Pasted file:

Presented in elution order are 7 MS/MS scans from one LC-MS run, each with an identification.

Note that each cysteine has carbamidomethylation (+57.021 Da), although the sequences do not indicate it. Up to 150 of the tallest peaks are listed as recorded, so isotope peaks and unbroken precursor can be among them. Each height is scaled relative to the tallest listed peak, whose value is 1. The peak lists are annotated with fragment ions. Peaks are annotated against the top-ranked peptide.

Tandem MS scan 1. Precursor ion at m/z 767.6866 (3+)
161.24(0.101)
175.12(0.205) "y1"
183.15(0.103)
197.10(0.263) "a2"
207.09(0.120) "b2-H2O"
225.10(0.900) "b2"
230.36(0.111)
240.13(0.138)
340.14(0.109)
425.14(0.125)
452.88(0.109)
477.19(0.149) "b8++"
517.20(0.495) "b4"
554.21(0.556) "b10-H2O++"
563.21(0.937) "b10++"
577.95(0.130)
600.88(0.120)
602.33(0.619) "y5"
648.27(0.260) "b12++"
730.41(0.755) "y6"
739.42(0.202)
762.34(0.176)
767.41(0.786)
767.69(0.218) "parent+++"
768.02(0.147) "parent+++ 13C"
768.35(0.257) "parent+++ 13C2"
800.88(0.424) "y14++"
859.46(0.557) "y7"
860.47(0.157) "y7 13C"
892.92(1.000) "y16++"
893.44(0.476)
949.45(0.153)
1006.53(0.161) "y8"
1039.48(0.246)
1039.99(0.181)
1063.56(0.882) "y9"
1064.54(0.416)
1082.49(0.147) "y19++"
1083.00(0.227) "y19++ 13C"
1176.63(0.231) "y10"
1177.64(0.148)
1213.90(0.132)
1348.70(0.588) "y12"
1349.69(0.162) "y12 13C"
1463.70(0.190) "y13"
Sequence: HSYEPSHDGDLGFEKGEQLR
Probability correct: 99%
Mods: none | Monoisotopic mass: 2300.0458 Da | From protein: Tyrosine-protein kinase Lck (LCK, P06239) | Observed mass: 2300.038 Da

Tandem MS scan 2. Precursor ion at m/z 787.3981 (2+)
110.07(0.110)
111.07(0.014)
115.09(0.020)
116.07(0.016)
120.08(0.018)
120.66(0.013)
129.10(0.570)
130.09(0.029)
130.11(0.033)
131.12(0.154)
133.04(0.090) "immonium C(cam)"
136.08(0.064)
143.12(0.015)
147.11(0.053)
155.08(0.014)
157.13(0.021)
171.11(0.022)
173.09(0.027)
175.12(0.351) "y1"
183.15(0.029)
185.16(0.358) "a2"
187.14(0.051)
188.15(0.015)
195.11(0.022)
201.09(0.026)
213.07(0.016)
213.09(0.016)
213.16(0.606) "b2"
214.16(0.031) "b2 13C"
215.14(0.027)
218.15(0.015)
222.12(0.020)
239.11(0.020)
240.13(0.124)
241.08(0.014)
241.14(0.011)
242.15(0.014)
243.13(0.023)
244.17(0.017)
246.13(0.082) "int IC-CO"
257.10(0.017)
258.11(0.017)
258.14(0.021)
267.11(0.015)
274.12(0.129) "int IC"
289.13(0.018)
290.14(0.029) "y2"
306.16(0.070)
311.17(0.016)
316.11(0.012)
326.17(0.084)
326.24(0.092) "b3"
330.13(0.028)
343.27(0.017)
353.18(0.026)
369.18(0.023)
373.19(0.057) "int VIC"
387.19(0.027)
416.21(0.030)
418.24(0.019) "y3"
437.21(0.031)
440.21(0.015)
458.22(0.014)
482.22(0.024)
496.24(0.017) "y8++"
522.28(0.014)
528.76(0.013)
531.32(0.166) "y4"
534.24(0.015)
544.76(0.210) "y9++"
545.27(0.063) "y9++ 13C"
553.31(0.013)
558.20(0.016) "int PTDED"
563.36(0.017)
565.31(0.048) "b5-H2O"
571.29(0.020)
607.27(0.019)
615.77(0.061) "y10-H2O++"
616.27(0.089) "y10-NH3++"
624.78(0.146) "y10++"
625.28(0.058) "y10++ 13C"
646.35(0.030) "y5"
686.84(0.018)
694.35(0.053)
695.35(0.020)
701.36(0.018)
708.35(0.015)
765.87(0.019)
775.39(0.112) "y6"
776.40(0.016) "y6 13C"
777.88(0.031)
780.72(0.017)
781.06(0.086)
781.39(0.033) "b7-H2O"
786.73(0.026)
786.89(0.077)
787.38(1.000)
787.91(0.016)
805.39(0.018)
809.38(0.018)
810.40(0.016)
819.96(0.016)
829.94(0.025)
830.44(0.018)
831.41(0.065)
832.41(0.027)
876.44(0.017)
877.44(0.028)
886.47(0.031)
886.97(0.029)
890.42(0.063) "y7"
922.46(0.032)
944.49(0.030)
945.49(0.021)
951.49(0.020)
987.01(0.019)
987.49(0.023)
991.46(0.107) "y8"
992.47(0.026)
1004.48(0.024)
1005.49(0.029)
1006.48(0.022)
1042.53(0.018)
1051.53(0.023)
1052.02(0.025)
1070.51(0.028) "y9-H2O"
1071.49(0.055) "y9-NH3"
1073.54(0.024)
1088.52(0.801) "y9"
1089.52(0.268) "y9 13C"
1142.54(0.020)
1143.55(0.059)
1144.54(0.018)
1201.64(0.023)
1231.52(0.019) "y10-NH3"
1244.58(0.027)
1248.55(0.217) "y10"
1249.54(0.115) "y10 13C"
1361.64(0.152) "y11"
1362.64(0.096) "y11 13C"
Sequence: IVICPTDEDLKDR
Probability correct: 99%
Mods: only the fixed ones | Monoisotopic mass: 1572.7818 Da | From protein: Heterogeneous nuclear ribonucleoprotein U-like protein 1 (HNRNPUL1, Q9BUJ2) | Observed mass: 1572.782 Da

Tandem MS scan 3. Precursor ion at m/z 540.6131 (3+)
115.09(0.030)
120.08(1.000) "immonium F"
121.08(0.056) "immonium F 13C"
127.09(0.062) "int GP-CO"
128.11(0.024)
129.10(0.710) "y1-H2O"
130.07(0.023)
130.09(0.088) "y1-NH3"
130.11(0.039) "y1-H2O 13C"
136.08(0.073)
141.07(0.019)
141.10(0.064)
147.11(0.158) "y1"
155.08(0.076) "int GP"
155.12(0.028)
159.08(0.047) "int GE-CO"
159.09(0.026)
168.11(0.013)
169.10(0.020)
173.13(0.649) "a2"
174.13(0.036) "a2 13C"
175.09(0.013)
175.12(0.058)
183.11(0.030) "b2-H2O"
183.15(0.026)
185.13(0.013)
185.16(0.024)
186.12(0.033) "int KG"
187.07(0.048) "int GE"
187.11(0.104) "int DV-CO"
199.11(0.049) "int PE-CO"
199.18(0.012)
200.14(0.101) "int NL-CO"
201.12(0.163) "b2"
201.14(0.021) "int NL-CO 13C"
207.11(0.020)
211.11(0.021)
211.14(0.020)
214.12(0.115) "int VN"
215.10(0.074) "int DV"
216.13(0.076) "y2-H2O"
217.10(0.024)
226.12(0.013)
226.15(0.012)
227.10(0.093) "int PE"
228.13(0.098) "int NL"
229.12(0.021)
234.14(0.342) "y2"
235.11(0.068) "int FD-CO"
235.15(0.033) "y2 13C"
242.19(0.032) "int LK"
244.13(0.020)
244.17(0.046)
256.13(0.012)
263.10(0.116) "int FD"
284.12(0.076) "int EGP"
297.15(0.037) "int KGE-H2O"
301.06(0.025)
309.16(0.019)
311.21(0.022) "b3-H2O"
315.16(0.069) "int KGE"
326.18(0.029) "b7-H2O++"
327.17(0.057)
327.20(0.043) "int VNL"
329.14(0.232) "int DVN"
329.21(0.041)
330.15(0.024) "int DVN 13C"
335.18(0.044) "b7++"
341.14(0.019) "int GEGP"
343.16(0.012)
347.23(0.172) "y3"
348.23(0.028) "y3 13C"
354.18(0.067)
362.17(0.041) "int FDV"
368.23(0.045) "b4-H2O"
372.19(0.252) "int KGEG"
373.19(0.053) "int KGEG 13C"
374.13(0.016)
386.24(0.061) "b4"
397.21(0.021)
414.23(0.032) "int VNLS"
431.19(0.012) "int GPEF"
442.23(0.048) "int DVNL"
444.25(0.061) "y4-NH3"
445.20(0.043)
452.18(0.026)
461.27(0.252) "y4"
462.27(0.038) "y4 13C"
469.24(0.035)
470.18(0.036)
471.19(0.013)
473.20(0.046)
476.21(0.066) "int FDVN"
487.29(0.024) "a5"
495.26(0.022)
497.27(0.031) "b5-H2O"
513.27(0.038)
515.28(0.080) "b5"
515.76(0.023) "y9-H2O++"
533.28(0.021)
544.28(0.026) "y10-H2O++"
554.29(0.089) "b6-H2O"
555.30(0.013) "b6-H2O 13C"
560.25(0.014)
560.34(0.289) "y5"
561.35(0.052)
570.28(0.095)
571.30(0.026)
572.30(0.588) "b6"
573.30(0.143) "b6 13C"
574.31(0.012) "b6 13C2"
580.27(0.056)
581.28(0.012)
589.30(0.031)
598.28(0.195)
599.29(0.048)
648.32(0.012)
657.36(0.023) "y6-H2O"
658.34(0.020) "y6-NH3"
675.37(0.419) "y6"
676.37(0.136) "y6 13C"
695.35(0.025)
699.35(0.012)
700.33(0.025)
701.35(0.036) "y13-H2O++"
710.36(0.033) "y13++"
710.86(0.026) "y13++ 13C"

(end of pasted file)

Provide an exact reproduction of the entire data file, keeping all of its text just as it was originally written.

Presented in elution order are 7 MS/MS scans from one LC-MS run, each with an identification.

Note that each cysteine has carbamidomethylation (+57.021 Da), although the sequences do not indicate it. Up to 150 of the tallest peaks are listed as recorded, so isotope peaks and unbroken precursor can be among them. Each height is scaled relative to the tallest listed peak, whose value is 1. The peak lists are annotated with fragment ions. Peaks are annotated against the top-ranked peptide.

Tandem MS scan 1. Precursor ion at m/z 767.6866 (3+)
161.24(0.101)
175.12(0.205) "y1"
183.15(0.103)
197.10(0.263) "a2"
207.09(0.120) "b2-H2O"
225.10(0.900) "b2"
230.36(0.111)
240.13(0.138)
340.14(0.109)
425.14(0.125)
452.88(0.109)
477.19(0.149) "b8++"
517.20(0.495) "b4"
554.21(0.556) "b10-H2O++"
563.21(0.937) "b10++"
577.95(0.130)
600.88(0.120)
602.33(0.619) "y5"
648.27(0.260) "b12++"
730.41(0.755) "y6"
739.42(0.202)
762.34(0.176)
767.41(0.786)
767.69(0.218) "parent+++"
768.02(0.147) "parent+++ 13C"
768.35(0.257) "parent+++ 13C2"
800.88(0.424) "y14++"
859.46(0.557) "y7"
860.47(0.157) "y7 13C"
892.92(1.000) "y16++"
893.44(0.476)
949.45(0.153)
1006.53(0.161) "y8"
1039.48(0.246)
1039.99(0.181)
1063.56(0.882) "y9"
1064.54(0.416)
1082.49(0.147) "y19++"
1083.00(0.227) "y19++ 13C"
1176.63(0.231) "y10"
1177.64(0.148)
1213.90(0.132)
1348.70(0.588) "y12"
1349.69(0.162) "y12 13C"
1463.70(0.190) "y13"
Sequence: HSYEPSHDGDLGFEKGEQLR
Probability correct: 99%
Mods: none | Monoisotopic mass: 2300.0458 Da | From protein: Tyrosine-protein kinase Lck (LCK, P06239) | Observed mass: 2300.038 Da

Tandem MS scan 2. Precursor ion at m/z 787.3981 (2+)
110.07(0.110)
111.07(0.014)
115.09(0.020)
116.07(0.016)
120.08(0.018)
120.66(0.013)
129.10(0.570)
130.09(0.029)
130.11(0.033)
131.12(0.154)
133.04(0.090) "immonium C(cam)"
136.08(0.064)
143.12(0.015)
147.11(0.053)
155.08(0.014)
157.13(0.021)
171.11(0.022)
173.09(0.027)
175.12(0.351) "y1"
183.15(0.029)
185.16(0.358) "a2"
187.14(0.051)
188.15(0.015)
195.11(0.022)
201.09(0.026)
213.07(0.016)
213.09(0.016)
213.16(0.606) "b2"
214.16(0.031) "b2 13C"
215.14(0.027)
218.15(0.015)
222.12(0.020)
239.11(0.020)
240.13(0.124)
241.08(0.014)
241.14(0.011)
242.15(0.014)
243.13(0.023)
244.17(0.017)
246.13(0.082) "int IC-CO"
257.10(0.017)
258.11(0.017)
258.14(0.021)
267.11(0.015)
274.12(0.129) "int IC"
289.13(0.018)
290.14(0.029) "y2"
306.16(0.070)
311.17(0.016)
316.11(0.012)
326.17(0.084)
326.24(0.092) "b3"
330.13(0.028)
343.27(0.017)
353.18(0.026)
369.18(0.023)
373.19(0.057) "int VIC"
387.19(0.027)
416.21(0.030)
418.24(0.019) "y3"
437.21(0.031)
440.21(0.015)
458.22(0.014)
482.22(0.024)
496.24(0.017) "y8++"
522.28(0.014)
528.76(0.013)
531.32(0.166) "y4"
534.24(0.015)
544.76(0.210) "y9++"
545.27(0.063) "y9++ 13C"
553.31(0.013)
558.20(0.016) "int PTDED"
563.36(0.017)
565.31(0.048) "b5-H2O"
571.29(0.020)
607.27(0.019)
615.77(0.061) "y10-H2O++"
616.27(0.089) "y10-NH3++"
624.78(0.146) "y10++"
625.28(0.058) "y10++ 13C"
646.35(0.030) "y5"
686.84(0.018)
694.35(0.053)
695.35(0.020)
701.36(0.018)
708.35(0.015)
765.87(0.019)
775.39(0.112) "y6"
776.40(0.016) "y6 13C"
777.88(0.031)
780.72(0.017)
781.06(0.086)
781.39(0.033) "b7-H2O"
786.73(0.026)
786.89(0.077)
787.38(1.000)
787.91(0.016)
805.39(0.018)
809.38(0.018)
810.40(0.016)
819.96(0.016)
829.94(0.025)
830.44(0.018)
831.41(0.065)
832.41(0.027)
876.44(0.017)
877.44(0.028)
886.47(0.031)
886.97(0.029)
890.42(0.063) "y7"
922.46(0.032)
944.49(0.030)
945.49(0.021)
951.49(0.020)
987.01(0.019)
987.49(0.023)
991.46(0.107) "y8"
992.47(0.026)
1004.48(0.024)
1005.49(0.029)
1006.48(0.022)
1042.53(0.018)
1051.53(0.023)
1052.02(0.025)
1070.51(0.028) "y9-H2O"
1071.49(0.055) "y9-NH3"
1073.54(0.024)
1088.52(0.801) "y9"
1089.52(0.268) "y9 13C"
1142.54(0.020)
1143.55(0.059)
1144.54(0.018)
1201.64(0.023)
1231.52(0.019) "y10-NH3"
1244.58(0.027)
1248.55(0.217) "y10"
1249.54(0.115) "y10 13C"
1361.64(0.152) "y11"
1362.64(0.096) "y11 13C"
Sequence: IVICPTDEDLKDR
Probability correct: 99%
Mods: only the fixed ones | Monoisotopic mass: 1572.7818 Da | From protein: Heterogeneous nuclear ribonucleoprotein U-like protein 1 (HNRNPUL1, Q9BUJ2) | Observed mass: 1572.782 Da

Tandem MS scan 3. Precursor ion at m/z 540.6131 (3+)
115.09(0.030)
120.08(1.000) "immonium F"
121.08(0.056) "immonium F 13C"
127.09(0.062) "int GP-CO"
128.11(0.024)
129.10(0.710) "y1-H2O"
130.07(0.023)
130.09(0.088) "y1-NH3"
130.11(0.039) "y1-H2O 13C"
136.08(0.073)
141.07(0.019)
141.10(0.064)
147.11(0.158) "y1"
155.08(0.076) "int GP"
155.12(0.028)
159.08(0.047) "int GE-CO"
159.09(0.026)
168.11(0.013)
169.10(0.020)
173.13(0.649) "a2"
174.13(0.036) "a2 13C"
175.09(0.013)
175.12(0.058)
183.11(0.030) "b2-H2O"
183.15(0.026)
185.13(0.013)
185.16(0.024)
186.12(0.033) "int KG"
187.07(0.048) "int GE"
187.11(0.104) "int DV-CO"
199.11(0.049) "int PE-CO"
199.18(0.012)
200.14(0.101) "int NL-CO"
201.12(0.163) "b2"
201.14(0.021) "int NL-CO 13C"
207.11(0.020)
211.11(0.021)
211.14(0.020)
214.12(0.115) "int VN"
215.10(0.074) "int DV"
216.13(0.076) "y2-H2O"
217.10(0.024)
226.12(0.013)
226.15(0.012)
227.10(0.093) "int PE"
228.13(0.098) "int NL"
229.12(0.021)
234.14(0.342) "y2"
235.11(0.068) "int FD-CO"
235.15(0.033) "y2 13C"
242.19(0.032) "int LK"
244.13(0.020)
244.17(0.046)
256.13(0.012)
263.10(0.116) "int FD"
284.12(0.076) "int EGP"
297.15(0.037) "int KGE-H2O"
301.06(0.025)
309.16(0.019)
311.21(0.022) "b3-H2O"
315.16(0.069) "int KGE"
326.18(0.029) "b7-H2O++"
327.17(0.057)
327.20(0.043) "int VNL"
329.14(0.232) "int DVN"
329.21(0.041)
330.15(0.024) "int DVN 13C"
335.18(0.044) "b7++"
341.14(0.019) "int GEGP"
343.16(0.012)
347.23(0.172) "y3"
348.23(0.028) "y3 13C"
354.18(0.067)
362.17(0.041) "int FDV"
368.23(0.045) "b4-H2O"
372.19(0.252) "int KGEG"
373.19(0.053) "int KGEG 13C"
374.13(0.016)
386.24(0.061) "b4"
397.21(0.021)
414.23(0.032) "int VNLS"
431.19(0.012) "int GPEF"
442.23(0.048) "int DVNL"
444.25(0.061) "y4-NH3"
445.20(0.043)
452.18(0.026)
461.27(0.252) "y4"
462.27(0.038) "y4 13C"
469.24(0.035)
470.18(0.036)
471.19(0.013)
473.20(0.046)
476.21(0.066) "int FDVN"
487.29(0.024) "a5"
495.26(0.022)
497.27(0.031) "b5-H2O"
513.27(0.038)
515.28(0.080) "b5"
515.76(0.023) "y9-H2O++"
533.28(0.021)
544.28(0.026) "y10-H2O++"
554.29(0.089) "b6-H2O"
555.30(0.013) "b6-H2O 13C"
560.25(0.014)
560.34(0.289) "y5"
561.35(0.052)
570.28(0.095)
571.30(0.026)
572.30(0.588) "b6"
573.30(0.143) "b6 13C"
574.31(0.012) "b6 13C2"
580.27(0.056)
581.28(0.012)
589.30(0.031)
598.28(0.195)
599.29(0.048)
648.32(0.012)
657.36(0.023) "y6-H2O"
658.34(0.020) "y6-NH3"
675.37(0.419) "y6"
676.37(0.136) "y6 13C"
695.35(0.025)
699.35(0.012)
700.33(0.025)
701.35(0.036) "y13-H2O++"
710.36(0.033) "y13++"
710.86(0.026) "y13++ 13C"